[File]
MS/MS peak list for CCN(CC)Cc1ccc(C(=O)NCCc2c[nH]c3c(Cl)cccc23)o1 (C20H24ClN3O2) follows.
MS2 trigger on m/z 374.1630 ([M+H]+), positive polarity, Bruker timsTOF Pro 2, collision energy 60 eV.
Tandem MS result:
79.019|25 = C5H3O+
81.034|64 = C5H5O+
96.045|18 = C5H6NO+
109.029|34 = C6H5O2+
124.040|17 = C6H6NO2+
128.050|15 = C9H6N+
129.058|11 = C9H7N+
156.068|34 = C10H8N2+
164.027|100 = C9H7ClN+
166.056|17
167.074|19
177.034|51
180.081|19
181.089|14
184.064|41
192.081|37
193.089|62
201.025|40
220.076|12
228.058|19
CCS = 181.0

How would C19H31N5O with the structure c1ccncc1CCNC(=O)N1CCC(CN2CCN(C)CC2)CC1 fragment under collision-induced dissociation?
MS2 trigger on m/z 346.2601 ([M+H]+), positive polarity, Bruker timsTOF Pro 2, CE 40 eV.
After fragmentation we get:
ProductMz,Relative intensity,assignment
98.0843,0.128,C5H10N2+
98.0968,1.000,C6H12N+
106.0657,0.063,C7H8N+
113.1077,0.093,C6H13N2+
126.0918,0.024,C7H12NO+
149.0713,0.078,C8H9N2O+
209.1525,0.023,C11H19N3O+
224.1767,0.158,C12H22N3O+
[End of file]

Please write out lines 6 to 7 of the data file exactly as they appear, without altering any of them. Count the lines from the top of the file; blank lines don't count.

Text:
96.045|18 = C5H6NO+
109.029|34 = C6H5O2+